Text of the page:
I’ve Become Skilled At Reading Upside Down By Sharing Books With Students Each Month


I love my PLN for all the great ideas that are shared. Over the last few years I have taken and used, to some degree, the following practices members of my PLN have shared: TouchCast video; Smore for school newsletters and staff bulletins; coding and programming resources I use with students; reflecting and sharing by blogging; using Buncee and Flipgrid as presentation and feedback tools; and EdCamp style professional development for my staff.

Another idea I borrowed from a member of my PLN (and I’m sorry I don’t remember who because I’d love to give them credit) is the practice of reading a different book each month to classes. This past year I read a different book during September, October, November, January, February, March, and April. I skipped December because I taught Hour of Code lessons to classes that month and May was so packed with other events and activities that it was hard to schedule myself to read to classes.

I selected some of the books from my personal collection and I reached out to my PLN for other ideas. During the year I read “Going Places,” “The Butter Battle Book,” “Gaston,” “Last Stop On Market Street,” “What Do You Do With An Idea?,” “What If The Shark Wears Tennis Shoes?,” and “Beekle.”

In order to make myself available to 24 PreK-6th grade classes, I scheduled four two-hour blocks into my calendar each month, two morning and two afternoon sessions. Then, I created a Google Spreadsheet indicating the dates and times, sent that to teachers, and had them sign up for a 15 minute slot.

I found that 15 minutes was the right amount of time. Sometimes the story didn’t take that long, but the month I read “The Butter Battle Book”, I had to read at a quick pace to finish in 15 minutes. But that was fun, reading quickly in the writing style of Dr. Seuss.

I’ll be continuing reading to classes next year trying not to miss any month. I have already started to collect books I plan to read next year as suggested by members of my PLN. Those books are in the photo above.

Principals, join me in reading to your classes. I had fun, it’s great modeling, you get to share your love of reading, and students enjoyed it. My 6th graders were just as focused and engaged in the stories as the PreK students and kindergartners  were.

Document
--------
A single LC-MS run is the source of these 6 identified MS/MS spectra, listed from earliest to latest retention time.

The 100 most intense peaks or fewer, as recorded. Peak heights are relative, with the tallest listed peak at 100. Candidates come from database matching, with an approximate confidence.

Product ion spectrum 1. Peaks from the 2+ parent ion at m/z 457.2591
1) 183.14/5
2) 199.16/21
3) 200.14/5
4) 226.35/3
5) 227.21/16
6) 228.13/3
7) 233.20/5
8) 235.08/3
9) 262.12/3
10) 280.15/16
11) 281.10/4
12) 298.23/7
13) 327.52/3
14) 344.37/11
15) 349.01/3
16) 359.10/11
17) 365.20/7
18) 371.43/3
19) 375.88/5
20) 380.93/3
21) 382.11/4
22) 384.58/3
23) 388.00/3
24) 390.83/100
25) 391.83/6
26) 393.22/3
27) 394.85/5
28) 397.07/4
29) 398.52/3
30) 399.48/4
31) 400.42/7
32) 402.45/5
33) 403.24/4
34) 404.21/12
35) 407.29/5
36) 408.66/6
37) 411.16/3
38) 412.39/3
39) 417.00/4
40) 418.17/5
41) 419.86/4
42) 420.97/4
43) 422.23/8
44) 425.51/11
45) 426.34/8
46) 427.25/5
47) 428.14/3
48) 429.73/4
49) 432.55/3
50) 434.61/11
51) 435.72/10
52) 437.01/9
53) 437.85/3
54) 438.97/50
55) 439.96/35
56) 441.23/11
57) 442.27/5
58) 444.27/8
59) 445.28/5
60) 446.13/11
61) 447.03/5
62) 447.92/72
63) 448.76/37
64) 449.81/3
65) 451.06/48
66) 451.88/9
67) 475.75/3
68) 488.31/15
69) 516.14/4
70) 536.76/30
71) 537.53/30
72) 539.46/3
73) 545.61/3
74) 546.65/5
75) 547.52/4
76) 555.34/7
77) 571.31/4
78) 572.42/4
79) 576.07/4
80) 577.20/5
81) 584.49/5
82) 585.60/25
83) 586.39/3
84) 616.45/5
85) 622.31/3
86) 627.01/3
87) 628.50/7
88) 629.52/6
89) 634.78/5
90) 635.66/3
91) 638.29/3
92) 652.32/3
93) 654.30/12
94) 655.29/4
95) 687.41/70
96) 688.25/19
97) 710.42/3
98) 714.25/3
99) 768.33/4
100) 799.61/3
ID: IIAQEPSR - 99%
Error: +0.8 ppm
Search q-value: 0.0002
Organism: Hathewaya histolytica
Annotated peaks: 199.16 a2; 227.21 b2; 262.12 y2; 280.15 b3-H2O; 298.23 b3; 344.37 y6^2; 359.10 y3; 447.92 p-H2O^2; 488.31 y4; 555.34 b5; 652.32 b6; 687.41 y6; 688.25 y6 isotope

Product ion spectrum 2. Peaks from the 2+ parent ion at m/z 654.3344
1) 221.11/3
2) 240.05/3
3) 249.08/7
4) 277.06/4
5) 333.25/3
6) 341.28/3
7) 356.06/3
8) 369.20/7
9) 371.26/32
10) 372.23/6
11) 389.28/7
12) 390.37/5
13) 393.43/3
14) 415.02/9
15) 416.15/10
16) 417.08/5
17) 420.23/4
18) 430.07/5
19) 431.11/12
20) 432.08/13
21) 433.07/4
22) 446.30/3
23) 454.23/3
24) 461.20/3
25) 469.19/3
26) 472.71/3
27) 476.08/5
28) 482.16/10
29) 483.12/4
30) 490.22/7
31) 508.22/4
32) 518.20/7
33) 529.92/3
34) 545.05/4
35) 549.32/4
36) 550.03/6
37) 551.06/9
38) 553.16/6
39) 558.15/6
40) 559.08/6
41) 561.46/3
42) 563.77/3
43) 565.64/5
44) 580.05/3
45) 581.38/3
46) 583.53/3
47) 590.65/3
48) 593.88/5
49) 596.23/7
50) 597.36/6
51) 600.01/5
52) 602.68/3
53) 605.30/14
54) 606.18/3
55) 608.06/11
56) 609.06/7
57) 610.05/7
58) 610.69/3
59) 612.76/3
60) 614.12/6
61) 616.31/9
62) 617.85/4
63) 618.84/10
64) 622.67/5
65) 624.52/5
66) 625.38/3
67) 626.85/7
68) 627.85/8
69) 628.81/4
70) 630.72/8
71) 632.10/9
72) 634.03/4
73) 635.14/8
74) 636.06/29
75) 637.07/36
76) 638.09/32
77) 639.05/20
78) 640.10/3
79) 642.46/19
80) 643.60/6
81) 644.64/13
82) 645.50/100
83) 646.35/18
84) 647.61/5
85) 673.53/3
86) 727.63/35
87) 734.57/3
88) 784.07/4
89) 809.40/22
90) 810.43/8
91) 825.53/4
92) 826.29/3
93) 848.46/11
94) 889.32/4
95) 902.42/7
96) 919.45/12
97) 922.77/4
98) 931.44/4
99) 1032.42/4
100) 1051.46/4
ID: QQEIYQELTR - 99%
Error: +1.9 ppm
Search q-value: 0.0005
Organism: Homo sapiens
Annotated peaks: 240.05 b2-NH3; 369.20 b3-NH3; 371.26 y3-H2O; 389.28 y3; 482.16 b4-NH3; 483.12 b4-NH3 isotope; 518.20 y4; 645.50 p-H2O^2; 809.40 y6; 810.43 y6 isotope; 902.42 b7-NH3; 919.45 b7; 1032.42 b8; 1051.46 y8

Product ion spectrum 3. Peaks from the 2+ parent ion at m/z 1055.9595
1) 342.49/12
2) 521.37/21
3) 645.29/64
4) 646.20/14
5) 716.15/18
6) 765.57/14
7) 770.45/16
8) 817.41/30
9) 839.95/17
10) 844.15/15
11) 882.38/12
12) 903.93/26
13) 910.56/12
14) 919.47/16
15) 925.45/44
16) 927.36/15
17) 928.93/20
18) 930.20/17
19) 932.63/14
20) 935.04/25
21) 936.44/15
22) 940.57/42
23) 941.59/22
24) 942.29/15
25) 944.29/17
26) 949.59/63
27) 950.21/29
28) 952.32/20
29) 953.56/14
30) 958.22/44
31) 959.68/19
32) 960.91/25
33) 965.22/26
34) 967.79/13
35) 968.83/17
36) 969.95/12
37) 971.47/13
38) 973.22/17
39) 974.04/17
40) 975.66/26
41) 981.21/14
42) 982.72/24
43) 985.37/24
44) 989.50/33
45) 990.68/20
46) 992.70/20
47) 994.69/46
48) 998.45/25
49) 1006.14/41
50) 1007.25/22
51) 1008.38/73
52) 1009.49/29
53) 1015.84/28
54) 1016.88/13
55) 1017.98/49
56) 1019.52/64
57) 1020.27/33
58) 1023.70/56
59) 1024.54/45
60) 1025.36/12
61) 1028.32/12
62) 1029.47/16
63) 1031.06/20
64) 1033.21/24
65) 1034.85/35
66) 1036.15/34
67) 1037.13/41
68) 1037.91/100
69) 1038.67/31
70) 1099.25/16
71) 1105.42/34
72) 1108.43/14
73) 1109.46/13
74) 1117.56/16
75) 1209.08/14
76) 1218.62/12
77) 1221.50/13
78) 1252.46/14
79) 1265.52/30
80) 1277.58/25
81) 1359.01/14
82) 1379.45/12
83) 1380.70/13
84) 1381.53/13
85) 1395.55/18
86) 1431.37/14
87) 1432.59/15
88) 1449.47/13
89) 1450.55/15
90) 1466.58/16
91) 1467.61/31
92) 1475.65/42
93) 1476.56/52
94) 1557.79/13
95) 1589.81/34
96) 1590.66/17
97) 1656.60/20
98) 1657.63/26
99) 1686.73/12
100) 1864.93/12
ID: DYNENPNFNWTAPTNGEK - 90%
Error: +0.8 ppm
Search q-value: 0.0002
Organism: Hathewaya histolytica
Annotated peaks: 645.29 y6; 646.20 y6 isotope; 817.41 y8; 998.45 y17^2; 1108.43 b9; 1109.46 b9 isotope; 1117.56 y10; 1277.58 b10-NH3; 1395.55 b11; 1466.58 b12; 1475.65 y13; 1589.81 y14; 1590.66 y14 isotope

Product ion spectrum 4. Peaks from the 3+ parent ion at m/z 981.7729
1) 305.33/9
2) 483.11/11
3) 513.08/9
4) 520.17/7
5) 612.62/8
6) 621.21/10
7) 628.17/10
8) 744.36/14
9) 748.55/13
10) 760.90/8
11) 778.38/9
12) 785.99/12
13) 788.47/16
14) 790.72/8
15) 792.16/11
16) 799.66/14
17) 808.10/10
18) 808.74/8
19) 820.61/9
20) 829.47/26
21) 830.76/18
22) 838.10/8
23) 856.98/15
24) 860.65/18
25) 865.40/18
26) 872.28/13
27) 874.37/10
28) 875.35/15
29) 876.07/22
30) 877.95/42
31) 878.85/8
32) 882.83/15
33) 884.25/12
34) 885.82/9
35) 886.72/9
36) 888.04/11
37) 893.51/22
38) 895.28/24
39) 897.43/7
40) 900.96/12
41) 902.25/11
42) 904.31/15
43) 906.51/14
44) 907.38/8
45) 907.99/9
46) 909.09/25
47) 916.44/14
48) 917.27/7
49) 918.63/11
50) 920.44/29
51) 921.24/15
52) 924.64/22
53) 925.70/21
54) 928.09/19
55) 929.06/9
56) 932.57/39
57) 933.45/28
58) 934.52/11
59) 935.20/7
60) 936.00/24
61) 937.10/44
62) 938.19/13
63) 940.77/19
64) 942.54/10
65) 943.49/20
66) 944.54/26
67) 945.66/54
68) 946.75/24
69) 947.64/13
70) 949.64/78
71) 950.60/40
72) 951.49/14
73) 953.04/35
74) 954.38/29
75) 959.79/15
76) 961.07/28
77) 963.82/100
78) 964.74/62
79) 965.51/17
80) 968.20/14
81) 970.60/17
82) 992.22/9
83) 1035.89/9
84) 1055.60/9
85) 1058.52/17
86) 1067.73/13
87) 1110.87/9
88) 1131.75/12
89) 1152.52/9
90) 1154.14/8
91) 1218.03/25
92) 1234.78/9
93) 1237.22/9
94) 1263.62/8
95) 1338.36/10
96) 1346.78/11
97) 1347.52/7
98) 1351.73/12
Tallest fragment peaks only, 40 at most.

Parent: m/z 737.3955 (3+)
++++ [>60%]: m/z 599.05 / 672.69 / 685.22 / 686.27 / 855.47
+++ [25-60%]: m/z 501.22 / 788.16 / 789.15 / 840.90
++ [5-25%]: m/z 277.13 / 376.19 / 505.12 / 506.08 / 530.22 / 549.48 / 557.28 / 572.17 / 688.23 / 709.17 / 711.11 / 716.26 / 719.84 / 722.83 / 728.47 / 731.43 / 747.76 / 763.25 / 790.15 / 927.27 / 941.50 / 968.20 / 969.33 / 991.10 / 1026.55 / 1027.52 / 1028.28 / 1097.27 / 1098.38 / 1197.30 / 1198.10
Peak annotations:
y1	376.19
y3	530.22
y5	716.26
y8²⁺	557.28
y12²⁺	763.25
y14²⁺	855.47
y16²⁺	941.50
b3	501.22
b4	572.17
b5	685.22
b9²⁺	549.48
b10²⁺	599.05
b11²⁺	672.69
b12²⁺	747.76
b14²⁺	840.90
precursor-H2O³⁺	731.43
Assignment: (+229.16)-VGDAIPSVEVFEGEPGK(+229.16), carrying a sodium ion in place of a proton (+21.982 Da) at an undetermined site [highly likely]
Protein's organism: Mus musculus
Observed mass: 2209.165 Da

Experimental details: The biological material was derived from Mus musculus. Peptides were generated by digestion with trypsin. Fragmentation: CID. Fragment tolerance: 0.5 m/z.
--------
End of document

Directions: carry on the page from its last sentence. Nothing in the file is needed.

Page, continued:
Another practice I started last year that I need to be more consistent with is sharing and reading books to my staff. At our staff meetings I shared some of the books I planned to read to students. I did this to be a role model for literacy and share great stories with all licensed staff members, not just the teachers listening to me read in their classrooms.

If you have a great book idea for my monthly story for students or to read to my staff, please share those with me on Twitter @PrincipalFrench. Thank you!

Managing Drama


Last week I shared the events of a particularly busy day with my Principals In Action PLN on Voxer. One term I used seemed to resonate with others. I described some days in May as “drama filled.”

Now, I’m not disparaging anyone or any incident because the month of May can bring out drama, for very legitimate reasons: the school year is coming to an end; the pressure to get everything done on time is real; patience is wearing thin; and, for some students and family members, summer is a stressful time.

I offer five tips to managing the drama that presents itself at this time of the school year.

First, remain calm. Your calmness will be reassuring and can help calm others’ feelings and emotions.

Second, listen. Many people just want to vent and share and just by listening you are helping. Also, by actively listening, you can help paraphrase what you heard or identify the underlying issue.

Third, reduce your commitments. Don’t overschedule yourself, that will stress YOU out. And, it is okay to say, “no.” I’ve said “no” recently to someone who wanted to add another thing during this busy time of the year.

Fourth, be present. Your visibility will be comforting to others and with reduced commitments, you’ll be available to respond to situations and support others.

Finally, lean on others. We all need a listening ear, advice, and support ourselves so find others who can provide that. I reach out to members of my PLN during these busy weeks and that is very helpful.

We won’t be able to eliminate the busy and sometimes drama filled days in May, but how we behave and react can help situations and others, ultimately helping ourselves.